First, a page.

You then sell it for $280,000 to a newlywed couple. They figure it’s a bargain because homes in that neighborhood normally sell for $300,000. They figure they will fix it up themselves. In fact, it will cost $35,000 to do the fix up they intend counting the value of their time. But they are ignorant of how to make an accurate estimate and they value their own time at zero so they figure paying $280,000 for a $300,000 house that needs $35,000 more work is a good deal.
The only thing dumber than their analysis would be you doing all the fix-up thereby raising your total cost to $200,000 + $40,000 + $35,000 = $275,000 and cutting your profit from $40,000 to $25,000.
Get the fast buck not the last buck. See my book Fixers for details.
Upgrading is not all tangible like renovation. There are also intangible upgrades like getting better zoning. For example, getting zoning changed to allow twice as many housing units per acre generally about doubles the value of vacant land.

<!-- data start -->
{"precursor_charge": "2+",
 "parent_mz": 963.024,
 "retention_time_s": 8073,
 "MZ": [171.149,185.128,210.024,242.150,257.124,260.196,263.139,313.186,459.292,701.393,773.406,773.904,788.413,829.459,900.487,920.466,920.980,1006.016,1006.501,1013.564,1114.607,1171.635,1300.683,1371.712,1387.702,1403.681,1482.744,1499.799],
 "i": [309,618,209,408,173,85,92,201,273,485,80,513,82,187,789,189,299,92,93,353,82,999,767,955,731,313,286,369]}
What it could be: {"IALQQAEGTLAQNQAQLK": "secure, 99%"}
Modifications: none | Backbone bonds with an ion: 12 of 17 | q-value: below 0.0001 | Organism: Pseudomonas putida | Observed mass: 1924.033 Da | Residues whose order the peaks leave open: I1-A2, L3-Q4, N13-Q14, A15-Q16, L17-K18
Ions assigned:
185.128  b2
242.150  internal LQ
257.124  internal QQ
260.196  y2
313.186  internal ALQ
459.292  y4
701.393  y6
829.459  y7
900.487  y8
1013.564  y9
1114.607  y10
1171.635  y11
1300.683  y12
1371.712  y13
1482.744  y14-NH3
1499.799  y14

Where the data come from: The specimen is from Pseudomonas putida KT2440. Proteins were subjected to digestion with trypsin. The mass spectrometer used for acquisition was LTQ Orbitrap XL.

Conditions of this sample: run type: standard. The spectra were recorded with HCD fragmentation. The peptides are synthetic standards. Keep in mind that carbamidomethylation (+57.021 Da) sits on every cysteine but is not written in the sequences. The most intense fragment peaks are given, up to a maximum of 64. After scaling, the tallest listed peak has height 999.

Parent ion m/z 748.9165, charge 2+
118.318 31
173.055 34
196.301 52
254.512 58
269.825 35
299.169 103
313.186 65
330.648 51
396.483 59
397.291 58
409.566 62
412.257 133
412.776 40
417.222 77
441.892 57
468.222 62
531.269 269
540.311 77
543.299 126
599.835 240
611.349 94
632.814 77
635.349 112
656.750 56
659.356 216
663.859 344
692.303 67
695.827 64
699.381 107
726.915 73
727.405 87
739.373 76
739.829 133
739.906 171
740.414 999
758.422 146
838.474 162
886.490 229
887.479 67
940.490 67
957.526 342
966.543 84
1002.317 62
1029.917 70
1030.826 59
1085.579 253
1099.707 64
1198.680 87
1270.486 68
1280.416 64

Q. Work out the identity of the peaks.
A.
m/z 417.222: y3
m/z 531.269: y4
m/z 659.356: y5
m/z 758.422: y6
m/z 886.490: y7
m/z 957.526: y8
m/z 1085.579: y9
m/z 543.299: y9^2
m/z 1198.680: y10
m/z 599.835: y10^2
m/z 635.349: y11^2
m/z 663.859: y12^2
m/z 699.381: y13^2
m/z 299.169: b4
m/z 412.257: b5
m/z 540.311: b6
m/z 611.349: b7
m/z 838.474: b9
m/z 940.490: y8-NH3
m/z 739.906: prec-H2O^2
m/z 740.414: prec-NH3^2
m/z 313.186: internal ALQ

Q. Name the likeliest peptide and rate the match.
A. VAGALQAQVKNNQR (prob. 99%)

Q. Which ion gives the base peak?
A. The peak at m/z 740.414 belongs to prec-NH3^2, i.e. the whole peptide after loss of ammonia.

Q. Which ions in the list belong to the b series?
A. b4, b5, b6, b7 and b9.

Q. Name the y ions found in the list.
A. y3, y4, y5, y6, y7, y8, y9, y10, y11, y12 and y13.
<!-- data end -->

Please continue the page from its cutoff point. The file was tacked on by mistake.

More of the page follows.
There are other valuable intangible changes like getting a needed easement, changing the shape or size of the space offered for rent or sale to a more appropriate shape or size in the current market, and so forth.
My book on upgrading is called How to Increase the Value of Real Estate.
In some rare, temporary, windows of opportunity in some markets you can buy real estate for a price so low in relation to the rental income that it has a double-digit cap rate, that is, at least 10%.
Cap rate is short for capitalization rate. It is the net operating income of a rental property divided by its value. Another way to think of it is that it is the cash-on-cash return the owner would get if he owned the property free and clear.
The net operating income is about 55% of the gross rents in a residential property. Many bad gurus depict much higher percentages of the gross rents being the owner’s net. They are lying to make real estate investment seem far more attractive than it actually is so they can sell their expensive seminars and “mentoring” services.
Also, many, if not most, real estate investors claim their own net operating income is much greater than 55%. They, too, are lying, or at least mistaken. They lie because they would be embarrassed to admit their true net. They also tend to be mistaken because they are sloppy about how they keep the books and their sloppiness is in the direction of making themselves look smarter and more successful than they really are. Typically they overstate their net because they leave out many operating expenses like vacancy and collection loss, repairs, replacements of capital items like roofs and refrigerators, and the value of their time.